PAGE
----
How does this medication work? What will it do for me?
Pneumococcal vaccine belongs to the class of medications called vaccines. It is used for the prevention of pneumonia caused by the 23 different types of pneumococci bacteria that are contained in the vaccine. Pneumococcal bacteria can cause many diseases ranging from pneumonia (lung infection) and meningitis (brain infection) to severe infections of the blood.
The pneumococcal vaccine increases your defenses against infection with pneumococcal bacteria by introducing very small amounts of bacterial components (not live bacteria) into the bloodstream. These components of bacteria are enough to stimulate the production of your own antibodies (cells designed to attack that particular bacteria), which will remain in the body ready to attack any future bacteria that may cause infection.
It is important to remember that vaccination only protects you from those bacteria that are actually contained in the vaccine. The vaccination is designed to prevent infection caused by the most common types of pneumonia-causing bacteria.
The vaccine is recommended for everyone 2 years of age or older who are at an increased risk of having complications or dying from pneumococcal pneumonia. These include people:
- with chronic conditions such as heart disease, lung disease, liver disease, kidney failure, alcoholism, diabetes or cerebrospinal fluid leaks with HIV infection, certain types of cancer, or people receiving drugs which suppress the immune system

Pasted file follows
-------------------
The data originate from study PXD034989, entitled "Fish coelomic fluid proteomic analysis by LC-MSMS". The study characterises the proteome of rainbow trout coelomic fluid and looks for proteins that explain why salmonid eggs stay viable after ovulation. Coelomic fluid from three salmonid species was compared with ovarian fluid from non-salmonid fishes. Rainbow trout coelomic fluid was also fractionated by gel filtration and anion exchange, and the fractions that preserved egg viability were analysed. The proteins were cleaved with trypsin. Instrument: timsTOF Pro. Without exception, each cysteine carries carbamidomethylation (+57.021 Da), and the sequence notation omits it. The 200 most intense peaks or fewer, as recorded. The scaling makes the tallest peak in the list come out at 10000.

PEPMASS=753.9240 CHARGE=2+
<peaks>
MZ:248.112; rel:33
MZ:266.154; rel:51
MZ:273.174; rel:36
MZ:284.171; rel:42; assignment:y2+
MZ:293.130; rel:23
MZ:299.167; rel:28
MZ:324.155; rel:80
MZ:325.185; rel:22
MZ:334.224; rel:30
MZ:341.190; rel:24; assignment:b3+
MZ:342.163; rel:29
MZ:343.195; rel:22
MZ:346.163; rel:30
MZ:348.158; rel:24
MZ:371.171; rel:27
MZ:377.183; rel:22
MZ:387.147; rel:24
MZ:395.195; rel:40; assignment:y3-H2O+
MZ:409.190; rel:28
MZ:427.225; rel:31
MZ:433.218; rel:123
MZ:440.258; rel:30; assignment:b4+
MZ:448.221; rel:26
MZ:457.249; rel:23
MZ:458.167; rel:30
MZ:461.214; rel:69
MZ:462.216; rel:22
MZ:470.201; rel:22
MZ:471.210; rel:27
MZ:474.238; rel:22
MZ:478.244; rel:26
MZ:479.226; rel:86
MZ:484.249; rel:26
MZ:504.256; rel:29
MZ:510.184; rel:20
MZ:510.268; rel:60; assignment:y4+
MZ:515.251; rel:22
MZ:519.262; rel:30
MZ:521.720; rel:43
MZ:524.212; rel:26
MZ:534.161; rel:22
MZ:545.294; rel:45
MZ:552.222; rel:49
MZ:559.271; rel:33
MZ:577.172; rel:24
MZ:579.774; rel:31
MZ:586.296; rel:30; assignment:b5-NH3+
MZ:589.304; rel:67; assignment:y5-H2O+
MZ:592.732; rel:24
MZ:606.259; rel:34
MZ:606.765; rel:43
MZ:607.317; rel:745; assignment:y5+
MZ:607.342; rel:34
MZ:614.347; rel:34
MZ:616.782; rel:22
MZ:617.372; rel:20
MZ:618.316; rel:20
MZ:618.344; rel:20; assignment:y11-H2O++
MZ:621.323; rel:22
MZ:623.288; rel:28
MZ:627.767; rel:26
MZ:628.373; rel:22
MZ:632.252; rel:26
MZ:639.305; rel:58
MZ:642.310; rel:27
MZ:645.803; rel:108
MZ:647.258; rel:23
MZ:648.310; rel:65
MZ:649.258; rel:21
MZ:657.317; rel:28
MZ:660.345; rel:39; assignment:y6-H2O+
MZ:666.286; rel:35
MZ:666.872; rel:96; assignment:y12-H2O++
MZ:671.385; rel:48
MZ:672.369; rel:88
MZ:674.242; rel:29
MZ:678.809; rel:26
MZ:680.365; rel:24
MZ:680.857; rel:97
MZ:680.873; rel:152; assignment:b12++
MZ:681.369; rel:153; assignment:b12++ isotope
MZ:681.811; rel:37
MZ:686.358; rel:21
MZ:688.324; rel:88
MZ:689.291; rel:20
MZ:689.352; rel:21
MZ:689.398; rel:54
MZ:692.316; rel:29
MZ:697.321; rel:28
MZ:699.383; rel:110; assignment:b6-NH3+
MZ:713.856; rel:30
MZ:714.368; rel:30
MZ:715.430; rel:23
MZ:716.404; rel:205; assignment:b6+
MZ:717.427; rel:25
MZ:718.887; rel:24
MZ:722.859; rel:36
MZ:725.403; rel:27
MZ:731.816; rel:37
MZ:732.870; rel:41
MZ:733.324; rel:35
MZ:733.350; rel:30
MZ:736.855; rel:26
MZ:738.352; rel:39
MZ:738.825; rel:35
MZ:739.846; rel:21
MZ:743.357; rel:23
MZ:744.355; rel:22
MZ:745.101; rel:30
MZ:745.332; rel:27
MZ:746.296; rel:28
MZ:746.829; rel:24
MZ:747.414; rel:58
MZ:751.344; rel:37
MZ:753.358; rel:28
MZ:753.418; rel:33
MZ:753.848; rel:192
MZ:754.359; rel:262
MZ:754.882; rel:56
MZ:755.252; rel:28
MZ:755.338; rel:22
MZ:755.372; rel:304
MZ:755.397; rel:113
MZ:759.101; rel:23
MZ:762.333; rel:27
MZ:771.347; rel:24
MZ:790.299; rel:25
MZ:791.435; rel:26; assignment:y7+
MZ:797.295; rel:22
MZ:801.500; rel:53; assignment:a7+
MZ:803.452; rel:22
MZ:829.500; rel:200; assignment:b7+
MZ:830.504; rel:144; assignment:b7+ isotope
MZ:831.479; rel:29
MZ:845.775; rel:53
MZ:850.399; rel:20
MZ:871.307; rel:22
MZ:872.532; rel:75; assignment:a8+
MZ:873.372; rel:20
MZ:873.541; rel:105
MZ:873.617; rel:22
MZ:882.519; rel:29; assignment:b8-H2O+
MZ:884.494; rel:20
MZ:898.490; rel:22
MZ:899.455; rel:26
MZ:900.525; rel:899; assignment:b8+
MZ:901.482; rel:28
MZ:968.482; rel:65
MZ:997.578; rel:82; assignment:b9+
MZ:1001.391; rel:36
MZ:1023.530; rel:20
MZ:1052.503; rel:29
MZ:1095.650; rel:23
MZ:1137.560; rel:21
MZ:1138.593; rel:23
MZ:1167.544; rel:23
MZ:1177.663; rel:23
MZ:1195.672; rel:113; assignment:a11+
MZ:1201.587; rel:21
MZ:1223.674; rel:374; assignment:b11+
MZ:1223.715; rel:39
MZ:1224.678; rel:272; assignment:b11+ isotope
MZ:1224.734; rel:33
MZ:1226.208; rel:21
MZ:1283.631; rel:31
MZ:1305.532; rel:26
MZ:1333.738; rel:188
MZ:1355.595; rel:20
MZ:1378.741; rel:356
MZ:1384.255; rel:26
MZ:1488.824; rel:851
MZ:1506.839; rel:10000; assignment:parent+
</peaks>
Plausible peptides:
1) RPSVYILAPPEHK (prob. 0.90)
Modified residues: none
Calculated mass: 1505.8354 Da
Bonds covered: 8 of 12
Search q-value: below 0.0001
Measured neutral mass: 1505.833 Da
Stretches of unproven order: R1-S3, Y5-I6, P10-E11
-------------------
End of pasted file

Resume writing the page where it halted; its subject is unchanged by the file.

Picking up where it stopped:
- who do not have a spleen or have a spleen that does not work properly
- recovering from severe disease
- over 50 years of age, as recommended by a physician
This medication may be available under multiple brand names and/or in several different forms. Any specific brand name of this medication may not be available in all of the forms or approved for all of the conditions discussed here. As well, some forms of this medication may not be used for all of the conditions discussed here.
Your doctor may have suggested this medication for conditions other than those listed in these drug information articles. If you have not discussed this with your doctor or are not sure why you are taking this medication, speak to your doctor. Do not stop taking this medication without consulting your doctor.
Do not give this medication to anyone else, even if they have the same symptoms as you do. It can be harmful for people to take this medication if their doctor has not prescribed it.
What form(s) does this medication come in?
Pneumo 23 is no longer being manufactured for sale in Canada. For brands that may still be available, search under pneumococcal vaccine (polysaccharide). This article is being kept available for reference purposes only. If you are using this medication, speak with your doctor or pharmacist for information about your treatment options.
How should I use this medication?